YOU ARE HERE: LAT HomeCollections

Special Restaurant Issue | Tasting Menus

Civilization, at last

(Scene 1) Your brother has returned from a journey to Antarctica, craving great cuisine and culture. Where to experience civilization at its finest?

June 20, 2004|S. Irene Virbila

Craig Strong is doing stellar cooking at The Dining Room at the Ritz-Carlton Huntington Hotel & Spa in Pasadena. The 33-year-old cooked for a while in Barcelona, and he weaves elements of Catalonia's vibrant Mediterranean cooking through his menus. The outdoor terrace overlooking the hotel gardens is one of the most serene and romantic spots around. Strong brings a fresh perspective to formal hotel dining with dishes such as crab salad in strawberry gazpacho, rabbit loin with tapenade or poussin with preserved lemons and picholine olives. He's a terrific pastry chef as well: Check out his warm almond and quince clafouti or toasted meringue with blood oranges and pistachio ice cream.

If the traveler is more in the mood for Italian, the choice is easy: the chef's extravagant tasting dinner at Valentino in Santa Monica, which has just introduced a three-course menu rustico as well. How could he not appreciate something like grilled cuttlefish from the Mediterranean on tiny green lentils, carciofi alla romana scented with wild mint or a caprese salad translated as an elegant vegetable terrine. And, of course, pasta--hand-rolled garganelle sauced with nuggets of octopus and San Marzano tomatoes or paccheri in a rabbit ragu. And no excuse is needed for a burnished Barbaresco from Angelo Gaja or a rare Dal Forno Valpolicella.

To catch up with the avant-garde, the place to go is Sona, where David and Michelle Myers aim for the extreme edge at their chic minimalist restaurant in West Hollywood. Some of the high-concept dishes work beautifully; others don't. Sona is very much a restaurant in progress, with a constantly evolving menu of ideas and global tastes. The two tasting menus are the best way to experience what the couple are doing. Save room for dessert: Michelle Myers is a talent who's not afraid to push the envelope. Think Persian mulberries, creme brulee tart and lime sorbet.

The traveler will be as hungry for classical music as he is for a good meal, so take him to a performance at Walt Disney Concert Hall and then to the new Patina to show him how far downtown L.A. has come since his last visit. The ocean menu here is a wonderful indulgence for someone who's been landlocked for months--beautiful diver scallop carpaccio, leek bisque with Kumamoto oysters and potato ice cream, and maple syrup-glazed black cod. Or if you are feeling particularly flush, reserve the chef's table and just let chef Theo Schoenegger cook.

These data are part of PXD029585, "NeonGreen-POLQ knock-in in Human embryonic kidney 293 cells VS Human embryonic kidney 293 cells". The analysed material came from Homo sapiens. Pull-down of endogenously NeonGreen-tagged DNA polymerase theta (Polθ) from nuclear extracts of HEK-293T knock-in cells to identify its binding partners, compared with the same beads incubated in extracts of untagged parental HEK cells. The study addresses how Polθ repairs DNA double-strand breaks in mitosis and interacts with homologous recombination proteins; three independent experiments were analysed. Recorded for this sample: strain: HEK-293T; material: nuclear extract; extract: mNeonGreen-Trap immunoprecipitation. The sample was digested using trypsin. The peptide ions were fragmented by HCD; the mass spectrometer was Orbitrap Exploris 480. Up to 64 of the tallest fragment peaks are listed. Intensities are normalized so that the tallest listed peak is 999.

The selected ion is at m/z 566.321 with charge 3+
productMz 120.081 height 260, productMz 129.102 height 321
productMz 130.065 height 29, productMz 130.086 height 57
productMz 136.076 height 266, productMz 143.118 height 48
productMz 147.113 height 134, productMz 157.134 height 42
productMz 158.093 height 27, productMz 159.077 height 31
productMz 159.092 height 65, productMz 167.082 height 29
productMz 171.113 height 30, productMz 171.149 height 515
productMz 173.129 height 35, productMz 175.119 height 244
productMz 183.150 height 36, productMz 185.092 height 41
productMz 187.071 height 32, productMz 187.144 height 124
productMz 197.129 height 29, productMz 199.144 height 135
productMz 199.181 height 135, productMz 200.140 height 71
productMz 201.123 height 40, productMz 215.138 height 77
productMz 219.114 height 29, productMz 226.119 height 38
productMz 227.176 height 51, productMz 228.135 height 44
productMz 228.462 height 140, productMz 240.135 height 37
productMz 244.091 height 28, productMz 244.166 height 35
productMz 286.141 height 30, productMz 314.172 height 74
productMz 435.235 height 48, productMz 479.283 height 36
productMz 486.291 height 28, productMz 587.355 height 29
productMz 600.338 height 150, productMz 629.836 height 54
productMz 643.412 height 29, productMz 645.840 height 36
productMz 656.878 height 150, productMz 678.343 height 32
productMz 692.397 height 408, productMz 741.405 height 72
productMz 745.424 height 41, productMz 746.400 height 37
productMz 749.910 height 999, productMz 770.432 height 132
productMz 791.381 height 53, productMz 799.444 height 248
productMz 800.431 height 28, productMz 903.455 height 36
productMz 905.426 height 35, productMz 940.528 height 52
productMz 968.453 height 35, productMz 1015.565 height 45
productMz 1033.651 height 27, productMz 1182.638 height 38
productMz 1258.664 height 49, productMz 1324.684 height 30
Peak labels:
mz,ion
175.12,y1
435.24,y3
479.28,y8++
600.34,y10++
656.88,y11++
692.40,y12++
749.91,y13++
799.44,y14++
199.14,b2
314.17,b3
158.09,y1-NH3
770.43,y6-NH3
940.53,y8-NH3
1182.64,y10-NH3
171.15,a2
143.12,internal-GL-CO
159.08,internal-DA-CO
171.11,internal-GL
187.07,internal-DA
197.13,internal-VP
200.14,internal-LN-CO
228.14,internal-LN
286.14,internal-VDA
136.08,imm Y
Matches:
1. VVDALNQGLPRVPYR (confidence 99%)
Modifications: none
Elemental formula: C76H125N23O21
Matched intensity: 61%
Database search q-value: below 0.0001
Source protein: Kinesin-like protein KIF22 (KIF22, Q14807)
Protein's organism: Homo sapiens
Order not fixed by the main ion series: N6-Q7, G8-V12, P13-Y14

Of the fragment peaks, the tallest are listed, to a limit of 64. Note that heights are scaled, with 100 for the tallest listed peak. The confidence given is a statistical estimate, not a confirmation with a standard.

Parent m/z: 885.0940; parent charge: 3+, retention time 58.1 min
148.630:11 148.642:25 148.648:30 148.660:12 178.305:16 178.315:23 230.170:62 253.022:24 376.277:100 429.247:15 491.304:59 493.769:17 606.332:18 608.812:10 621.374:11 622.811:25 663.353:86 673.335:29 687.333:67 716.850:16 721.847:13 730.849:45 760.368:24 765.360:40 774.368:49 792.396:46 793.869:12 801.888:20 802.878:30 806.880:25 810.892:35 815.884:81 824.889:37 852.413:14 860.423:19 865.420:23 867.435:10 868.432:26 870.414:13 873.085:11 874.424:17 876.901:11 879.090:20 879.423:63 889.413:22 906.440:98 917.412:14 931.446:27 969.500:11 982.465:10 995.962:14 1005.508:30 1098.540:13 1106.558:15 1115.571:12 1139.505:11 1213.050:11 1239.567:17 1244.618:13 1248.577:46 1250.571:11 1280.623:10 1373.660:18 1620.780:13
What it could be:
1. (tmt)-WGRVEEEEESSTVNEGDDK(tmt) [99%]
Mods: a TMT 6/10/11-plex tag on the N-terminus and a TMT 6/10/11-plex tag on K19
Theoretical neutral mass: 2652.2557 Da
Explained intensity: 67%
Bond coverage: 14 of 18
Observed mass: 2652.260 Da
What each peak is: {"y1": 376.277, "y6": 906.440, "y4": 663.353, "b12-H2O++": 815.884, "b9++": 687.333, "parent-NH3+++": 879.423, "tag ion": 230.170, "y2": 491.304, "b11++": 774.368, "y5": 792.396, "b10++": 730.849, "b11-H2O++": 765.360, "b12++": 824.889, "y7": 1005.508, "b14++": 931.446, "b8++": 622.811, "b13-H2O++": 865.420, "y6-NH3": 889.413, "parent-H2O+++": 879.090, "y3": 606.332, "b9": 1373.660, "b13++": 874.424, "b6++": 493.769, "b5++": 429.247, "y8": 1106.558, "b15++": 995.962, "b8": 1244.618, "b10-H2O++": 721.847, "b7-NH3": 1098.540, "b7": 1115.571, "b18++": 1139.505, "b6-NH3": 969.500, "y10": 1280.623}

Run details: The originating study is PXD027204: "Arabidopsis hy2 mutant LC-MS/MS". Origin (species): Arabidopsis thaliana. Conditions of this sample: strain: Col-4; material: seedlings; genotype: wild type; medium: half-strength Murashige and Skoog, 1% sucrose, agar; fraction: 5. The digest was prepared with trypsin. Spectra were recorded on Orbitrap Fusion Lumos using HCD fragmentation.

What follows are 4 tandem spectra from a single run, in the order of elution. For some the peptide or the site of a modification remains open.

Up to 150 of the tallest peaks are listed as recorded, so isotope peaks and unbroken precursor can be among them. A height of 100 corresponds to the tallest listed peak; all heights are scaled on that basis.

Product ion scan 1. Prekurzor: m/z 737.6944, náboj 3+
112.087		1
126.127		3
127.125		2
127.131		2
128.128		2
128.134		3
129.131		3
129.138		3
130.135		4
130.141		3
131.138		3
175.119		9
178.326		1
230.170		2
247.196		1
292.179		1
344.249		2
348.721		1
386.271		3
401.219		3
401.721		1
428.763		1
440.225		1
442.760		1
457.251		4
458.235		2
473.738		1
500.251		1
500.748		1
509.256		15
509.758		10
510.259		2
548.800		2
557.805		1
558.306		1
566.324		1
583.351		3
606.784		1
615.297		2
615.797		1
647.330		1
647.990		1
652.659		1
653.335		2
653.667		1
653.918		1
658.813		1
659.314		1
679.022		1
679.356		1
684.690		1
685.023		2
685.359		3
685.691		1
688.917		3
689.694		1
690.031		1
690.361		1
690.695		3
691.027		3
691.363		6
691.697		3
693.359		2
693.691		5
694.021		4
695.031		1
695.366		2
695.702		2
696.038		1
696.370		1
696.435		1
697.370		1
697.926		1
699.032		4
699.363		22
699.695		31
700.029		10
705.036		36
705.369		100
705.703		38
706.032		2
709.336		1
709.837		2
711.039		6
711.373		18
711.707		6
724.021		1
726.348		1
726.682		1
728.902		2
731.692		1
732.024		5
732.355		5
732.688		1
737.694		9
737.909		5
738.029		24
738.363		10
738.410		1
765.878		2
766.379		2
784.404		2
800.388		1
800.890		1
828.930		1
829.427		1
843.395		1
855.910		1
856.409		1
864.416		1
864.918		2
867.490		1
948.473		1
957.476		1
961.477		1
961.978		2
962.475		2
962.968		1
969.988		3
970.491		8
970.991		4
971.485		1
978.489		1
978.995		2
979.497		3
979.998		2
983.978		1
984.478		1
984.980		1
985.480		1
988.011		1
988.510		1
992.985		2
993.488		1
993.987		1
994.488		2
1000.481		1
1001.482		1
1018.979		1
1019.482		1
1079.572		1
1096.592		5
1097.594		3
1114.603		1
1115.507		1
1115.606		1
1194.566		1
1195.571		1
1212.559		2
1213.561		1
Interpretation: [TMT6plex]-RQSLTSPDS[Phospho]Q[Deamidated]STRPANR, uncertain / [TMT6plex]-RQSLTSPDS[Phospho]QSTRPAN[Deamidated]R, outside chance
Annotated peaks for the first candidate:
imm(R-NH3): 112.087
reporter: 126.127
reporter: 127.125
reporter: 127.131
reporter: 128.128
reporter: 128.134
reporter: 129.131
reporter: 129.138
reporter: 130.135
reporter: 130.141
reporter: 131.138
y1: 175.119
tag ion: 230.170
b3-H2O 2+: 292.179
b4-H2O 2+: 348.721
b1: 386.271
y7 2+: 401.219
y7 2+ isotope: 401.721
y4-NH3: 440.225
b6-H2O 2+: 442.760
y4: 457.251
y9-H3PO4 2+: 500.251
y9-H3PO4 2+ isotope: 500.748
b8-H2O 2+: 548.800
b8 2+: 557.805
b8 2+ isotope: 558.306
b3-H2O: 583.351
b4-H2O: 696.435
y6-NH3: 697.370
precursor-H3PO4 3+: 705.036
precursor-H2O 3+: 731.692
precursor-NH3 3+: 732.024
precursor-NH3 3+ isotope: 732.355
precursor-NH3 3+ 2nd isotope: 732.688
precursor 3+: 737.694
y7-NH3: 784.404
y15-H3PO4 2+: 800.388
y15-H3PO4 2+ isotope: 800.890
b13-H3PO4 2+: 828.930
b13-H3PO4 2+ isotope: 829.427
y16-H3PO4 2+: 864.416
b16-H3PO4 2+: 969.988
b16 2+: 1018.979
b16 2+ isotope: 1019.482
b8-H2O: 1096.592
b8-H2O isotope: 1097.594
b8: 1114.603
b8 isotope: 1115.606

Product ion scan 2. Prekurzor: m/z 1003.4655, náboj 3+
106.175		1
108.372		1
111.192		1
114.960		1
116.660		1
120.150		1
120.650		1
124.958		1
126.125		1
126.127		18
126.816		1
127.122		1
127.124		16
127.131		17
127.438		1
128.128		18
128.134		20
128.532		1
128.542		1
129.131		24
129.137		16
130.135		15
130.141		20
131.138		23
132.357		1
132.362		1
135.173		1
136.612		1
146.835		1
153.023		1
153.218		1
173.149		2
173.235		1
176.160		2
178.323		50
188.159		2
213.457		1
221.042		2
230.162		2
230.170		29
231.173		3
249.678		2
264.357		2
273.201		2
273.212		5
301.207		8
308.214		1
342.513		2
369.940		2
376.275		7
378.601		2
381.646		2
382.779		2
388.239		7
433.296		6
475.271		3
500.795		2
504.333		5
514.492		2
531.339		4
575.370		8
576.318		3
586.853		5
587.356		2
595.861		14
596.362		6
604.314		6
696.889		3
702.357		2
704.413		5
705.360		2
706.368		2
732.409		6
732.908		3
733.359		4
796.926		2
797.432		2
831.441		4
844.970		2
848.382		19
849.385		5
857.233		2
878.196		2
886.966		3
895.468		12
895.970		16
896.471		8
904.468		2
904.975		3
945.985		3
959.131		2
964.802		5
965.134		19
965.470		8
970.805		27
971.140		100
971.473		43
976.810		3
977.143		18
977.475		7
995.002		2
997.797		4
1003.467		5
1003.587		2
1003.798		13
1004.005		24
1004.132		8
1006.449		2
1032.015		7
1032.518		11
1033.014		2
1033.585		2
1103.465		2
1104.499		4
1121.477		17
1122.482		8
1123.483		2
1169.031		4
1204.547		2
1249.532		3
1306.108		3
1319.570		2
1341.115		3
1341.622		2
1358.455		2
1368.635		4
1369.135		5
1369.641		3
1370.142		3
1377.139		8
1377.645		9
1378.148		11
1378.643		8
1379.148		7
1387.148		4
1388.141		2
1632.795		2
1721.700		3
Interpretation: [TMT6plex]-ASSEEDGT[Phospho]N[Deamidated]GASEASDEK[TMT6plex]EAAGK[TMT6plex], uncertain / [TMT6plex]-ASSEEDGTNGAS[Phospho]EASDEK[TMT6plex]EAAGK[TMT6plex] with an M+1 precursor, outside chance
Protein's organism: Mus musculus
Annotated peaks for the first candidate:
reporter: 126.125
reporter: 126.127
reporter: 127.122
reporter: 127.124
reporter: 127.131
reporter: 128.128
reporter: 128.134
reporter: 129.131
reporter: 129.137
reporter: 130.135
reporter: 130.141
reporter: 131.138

The other downtown choice is Noe in the Omni hotel, where chef Robert Gadsby, who once worked with Thomas Keller at Checkers, has resurfaced. The restaurant has an outdoor terrace with a splendid view of skyscrapers and city lights. Gadsby does some of his best cooking when he's given a free hand. He'll send out a series of surprising small courses, which may include rabbit pot pie, Santa Barbara spot prawn "lollipops" or slow-cooked short rib "strudel" with peppered pineapple. Many dishes have a distinct Asian accent, so the chef sometimes sets the table with his collection of fine chopsticks.

Tim Goodell at Aubergine in Newport Beach is an original, and he doesn't get as much credit or exposure as he deserves. He's such a fanatic for detail that he insists on baking breads for the restaurant just as any two-star Michelin in France would do. His terrine de foie gras--put up in a French canning jar--is absolutely sumptuous. He's constantly seeking unusual seafood and superb raw materials. And he has a voluptuous cast to his imagination, when he slips a touch of Thailand or Morocco into a dish. The cheeses are wonderful and the desserts too, from pastry chef Shelly Register. Who could resist her apricot tarte Tatin or chocolate cream pie with Valrhona chocolate sorbet?

Los Angeles Times Articles